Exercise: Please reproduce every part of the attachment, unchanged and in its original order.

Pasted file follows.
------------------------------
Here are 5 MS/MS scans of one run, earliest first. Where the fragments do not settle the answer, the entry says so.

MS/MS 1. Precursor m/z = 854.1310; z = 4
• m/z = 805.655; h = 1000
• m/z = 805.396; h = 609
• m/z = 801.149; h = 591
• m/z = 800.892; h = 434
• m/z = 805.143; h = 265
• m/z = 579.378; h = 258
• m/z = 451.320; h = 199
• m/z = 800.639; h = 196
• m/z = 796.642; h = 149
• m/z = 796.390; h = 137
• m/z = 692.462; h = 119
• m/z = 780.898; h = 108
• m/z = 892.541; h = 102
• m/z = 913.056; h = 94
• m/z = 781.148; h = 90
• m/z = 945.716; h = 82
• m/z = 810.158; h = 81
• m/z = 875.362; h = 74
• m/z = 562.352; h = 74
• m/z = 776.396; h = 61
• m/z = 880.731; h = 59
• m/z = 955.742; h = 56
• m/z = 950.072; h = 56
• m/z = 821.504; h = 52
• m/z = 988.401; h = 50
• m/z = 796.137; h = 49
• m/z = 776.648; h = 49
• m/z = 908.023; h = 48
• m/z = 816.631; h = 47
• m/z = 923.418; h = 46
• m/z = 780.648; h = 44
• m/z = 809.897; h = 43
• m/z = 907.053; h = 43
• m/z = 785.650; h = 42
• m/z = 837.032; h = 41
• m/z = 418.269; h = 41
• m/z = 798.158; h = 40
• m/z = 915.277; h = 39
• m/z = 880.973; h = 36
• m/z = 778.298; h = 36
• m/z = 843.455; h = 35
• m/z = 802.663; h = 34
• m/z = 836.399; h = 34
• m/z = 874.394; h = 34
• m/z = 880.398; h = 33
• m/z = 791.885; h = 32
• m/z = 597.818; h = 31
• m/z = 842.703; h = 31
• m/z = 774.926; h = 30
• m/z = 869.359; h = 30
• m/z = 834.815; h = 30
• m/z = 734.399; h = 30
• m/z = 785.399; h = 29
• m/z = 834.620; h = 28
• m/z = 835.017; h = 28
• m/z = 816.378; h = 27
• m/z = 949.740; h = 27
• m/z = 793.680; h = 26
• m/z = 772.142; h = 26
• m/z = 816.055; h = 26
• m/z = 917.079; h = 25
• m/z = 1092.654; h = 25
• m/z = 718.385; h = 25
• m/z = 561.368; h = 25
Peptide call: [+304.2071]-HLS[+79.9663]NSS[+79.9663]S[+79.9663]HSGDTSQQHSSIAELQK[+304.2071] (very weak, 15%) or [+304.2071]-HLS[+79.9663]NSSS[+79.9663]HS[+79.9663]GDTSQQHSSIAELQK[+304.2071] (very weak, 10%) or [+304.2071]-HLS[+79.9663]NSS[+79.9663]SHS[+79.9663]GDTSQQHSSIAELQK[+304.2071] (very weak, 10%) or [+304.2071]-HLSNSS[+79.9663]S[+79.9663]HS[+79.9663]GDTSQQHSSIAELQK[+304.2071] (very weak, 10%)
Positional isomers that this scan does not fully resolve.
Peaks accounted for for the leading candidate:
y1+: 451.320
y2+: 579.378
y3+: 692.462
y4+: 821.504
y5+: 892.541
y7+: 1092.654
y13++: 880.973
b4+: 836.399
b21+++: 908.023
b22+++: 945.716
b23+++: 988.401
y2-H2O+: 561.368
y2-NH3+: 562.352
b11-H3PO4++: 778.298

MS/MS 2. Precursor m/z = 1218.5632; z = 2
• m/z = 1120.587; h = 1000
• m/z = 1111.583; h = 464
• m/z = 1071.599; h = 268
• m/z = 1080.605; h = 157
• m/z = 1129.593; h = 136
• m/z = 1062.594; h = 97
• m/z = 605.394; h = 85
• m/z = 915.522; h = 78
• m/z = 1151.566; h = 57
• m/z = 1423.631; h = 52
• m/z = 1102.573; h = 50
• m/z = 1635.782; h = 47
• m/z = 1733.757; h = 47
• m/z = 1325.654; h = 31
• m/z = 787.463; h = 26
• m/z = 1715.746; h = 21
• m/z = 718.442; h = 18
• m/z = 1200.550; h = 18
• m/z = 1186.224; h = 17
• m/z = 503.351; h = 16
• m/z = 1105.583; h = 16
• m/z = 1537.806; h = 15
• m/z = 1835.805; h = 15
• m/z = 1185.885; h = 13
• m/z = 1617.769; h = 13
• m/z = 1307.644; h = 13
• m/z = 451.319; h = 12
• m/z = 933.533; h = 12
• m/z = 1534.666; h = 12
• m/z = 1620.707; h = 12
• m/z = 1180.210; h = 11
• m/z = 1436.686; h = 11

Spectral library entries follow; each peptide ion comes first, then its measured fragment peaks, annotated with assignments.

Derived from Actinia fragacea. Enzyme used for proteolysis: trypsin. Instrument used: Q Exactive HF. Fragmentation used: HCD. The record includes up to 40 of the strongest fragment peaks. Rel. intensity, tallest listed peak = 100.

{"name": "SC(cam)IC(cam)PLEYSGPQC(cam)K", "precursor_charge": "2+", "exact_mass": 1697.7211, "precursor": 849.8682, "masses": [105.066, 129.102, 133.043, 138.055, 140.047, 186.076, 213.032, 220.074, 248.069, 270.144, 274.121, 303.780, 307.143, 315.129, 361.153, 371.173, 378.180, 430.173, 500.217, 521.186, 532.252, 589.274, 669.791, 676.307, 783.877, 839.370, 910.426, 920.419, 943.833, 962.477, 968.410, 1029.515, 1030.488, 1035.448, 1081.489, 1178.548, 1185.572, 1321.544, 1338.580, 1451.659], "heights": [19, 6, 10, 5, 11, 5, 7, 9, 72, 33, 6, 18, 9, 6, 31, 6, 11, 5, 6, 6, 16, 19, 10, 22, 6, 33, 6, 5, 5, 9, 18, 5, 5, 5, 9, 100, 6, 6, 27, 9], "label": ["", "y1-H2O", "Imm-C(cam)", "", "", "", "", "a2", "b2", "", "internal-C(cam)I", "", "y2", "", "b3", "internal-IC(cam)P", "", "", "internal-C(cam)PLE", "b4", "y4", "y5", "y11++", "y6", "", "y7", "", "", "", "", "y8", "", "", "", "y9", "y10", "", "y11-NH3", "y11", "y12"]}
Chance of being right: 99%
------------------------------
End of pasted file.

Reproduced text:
Here are 5 MS/MS scans of one run, earliest first. Where the fragments do not settle the answer, the entry says so.

MS/MS 1. Precursor m/z = 854.1310; z = 4
• m/z = 805.655; h = 1000
• m/z = 805.396; h = 609
• m/z = 801.149; h = 591
• m/z = 800.892; h = 434
• m/z = 805.143; h = 265
• m/z = 579.378; h = 258
• m/z = 451.320; h = 199
• m/z = 800.639; h = 196
• m/z = 796.642; h = 149
• m/z = 796.390; h = 137
• m/z = 692.462; h = 119
• m/z = 780.898; h = 108
• m/z = 892.541; h = 102
• m/z = 913.056; h = 94
• m/z = 781.148; h = 90
• m/z = 945.716; h = 82
• m/z = 810.158; h = 81
• m/z = 875.362; h = 74
• m/z = 562.352; h = 74
• m/z = 776.396; h = 61
• m/z = 880.731; h = 59
• m/z = 955.742; h = 56
• m/z = 950.072; h = 56
• m/z = 821.504; h = 52
• m/z = 988.401; h = 50
• m/z = 796.137; h = 49
• m/z = 776.648; h = 49
• m/z = 908.023; h = 48
• m/z = 816.631; h = 47
• m/z = 923.418; h = 46
• m/z = 780.648; h = 44
• m/z = 809.897; h = 43
• m/z = 907.053; h = 43
• m/z = 785.650; h = 42
• m/z = 837.032; h = 41
• m/z = 418.269; h = 41
• m/z = 798.158; h = 40
• m/z = 915.277; h = 39
• m/z = 880.973; h = 36
• m/z = 778.298; h = 36
• m/z = 843.455; h = 35
• m/z = 802.663; h = 34
• m/z = 836.399; h = 34
• m/z = 874.394; h = 34
• m/z = 880.398; h = 33
• m/z = 791.885; h = 32
• m/z = 597.818; h = 31
• m/z = 842.703; h = 31
• m/z = 774.926; h = 30
• m/z = 869.359; h = 30
• m/z = 834.815; h = 30
• m/z = 734.399; h = 30
• m/z = 785.399; h = 29
• m/z = 834.620; h = 28
• m/z = 835.017; h = 28
• m/z = 816.378; h = 27
• m/z = 949.740; h = 27
• m/z = 793.680; h = 26
• m/z = 772.142; h = 26
• m/z = 816.055; h = 26
• m/z = 917.079; h = 25
• m/z = 1092.654; h = 25
• m/z = 718.385; h = 25
• m/z = 561.368; h = 25
Peptide call: [+304.2071]-HLS[+79.9663]NSS[+79.9663]S[+79.9663]HSGDTSQQHSSIAELQK[+304.2071] (very weak, 15%) or [+304.2071]-HLS[+79.9663]NSSS[+79.9663]HS[+79.9663]GDTSQQHSSIAELQK[+304.2071] (very weak, 10%) or [+304.2071]-HLS[+79.9663]NSS[+79.9663]SHS[+79.9663]GDTSQQHSSIAELQK[+304.2071] (very weak, 10%) or [+304.2071]-HLSNSS[+79.9663]S[+79.9663]HS[+79.9663]GDTSQQHSSIAELQK[+304.2071] (very weak, 10%)
Positional isomers that this scan does not fully resolve.
Peaks accounted for for the leading candidate:
y1+: 451.320
y2+: 579.378
y3+: 692.462
y4+: 821.504
y5+: 892.541
y7+: 1092.654
y13++: 880.973
b4+: 836.399
b21+++: 908.023
b22+++: 945.716
b23+++: 988.401
y2-H2O+: 561.368
y2-NH3+: 562.352
b11-H3PO4++: 778.298

MS/MS 2. Precursor m/z = 1218.5632; z = 2
• m/z = 1120.587; h = 1000
• m/z = 1111.583; h = 464
• m/z = 1071.599; h = 268
• m/z = 1080.605; h = 157
• m/z = 1129.593; h = 136
• m/z = 1062.594; h = 97
• m/z = 605.394; h = 85
• m/z = 915.522; h = 78
• m/z = 1151.566; h = 57
• m/z = 1423.631; h = 52
• m/z = 1102.573; h = 50
• m/z = 1635.782; h = 47
• m/z = 1733.757; h = 47
• m/z = 1325.654; h = 31
• m/z = 787.463; h = 26
• m/z = 1715.746; h = 21
• m/z = 718.442; h = 18
• m/z = 1200.550; h = 18
• m/z = 1186.224; h = 17
• m/z = 503.351; h = 16
• m/z = 1105.583; h = 16
• m/z = 1537.806; h = 15
• m/z = 1835.805; h = 15
• m/z = 1185.885; h = 13
• m/z = 1617.769; h = 13
• m/z = 1307.644; h = 13
• m/z = 451.319; h = 12
• m/z = 933.533; h = 12
• m/z = 1534.666; h = 12
• m/z = 1620.707; h = 12
• m/z = 1180.210; h = 11
• m/z = 1436.686; h = 11

Spectral library entries follow; each peptide ion comes first, then its measured fragment peaks, annotated with assignments.

Derived from Actinia fragacea. Enzyme used for proteolysis: trypsin. Instrument used: Q Exactive HF. Fragmentation used: HCD. The record includes up to 40 of the strongest fragment peaks. Rel. intensity, tallest listed peak = 100.

{"name": "SC(cam)IC(cam)PLEYSGPQC(cam)K", "precursor_charge": "2+", "exact_mass": 1697.7211, "precursor": 849.8682, "masses": [105.066, 129.102, 133.043, 138.055, 140.047, 186.076, 213.032, 220.074, 248.069, 270.144, 274.121, 303.780, 307.143, 315.129, 361.153, 371.173, 378.180, 430.173, 500.217, 521.186, 532.252, 589.274, 669.791, 676.307, 783.877, 839.370, 910.426, 920.419, 943.833, 962.477, 968.410, 1029.515, 1030.488, 1035.448, 1081.489, 1178.548, 1185.572, 1321.544, 1338.580, 1451.659], "heights": [19, 6, 10, 5, 11, 5, 7, 9, 72, 33, 6, 18, 9, 6, 31, 6, 11, 5, 6, 6, 16, 19, 10, 22, 6, 33, 6, 5, 5, 9, 18, 5, 5, 5, 9, 100, 6, 6, 27, 9], "label": ["", "y1-H2O", "Imm-C(cam)", "", "", "", "", "a2", "b2", "", "internal-C(cam)I", "", "y2", "", "b3", "internal-IC(cam)P", "", "", "internal-C(cam)PLE", "b4", "y4", "y5", "y11++", "y6", "", "y7", "", "", "", "", "y8", "", "", "", "y9", "y10", "", "y11-NH3", "y11", "y12"]}
Chance of being right: 99%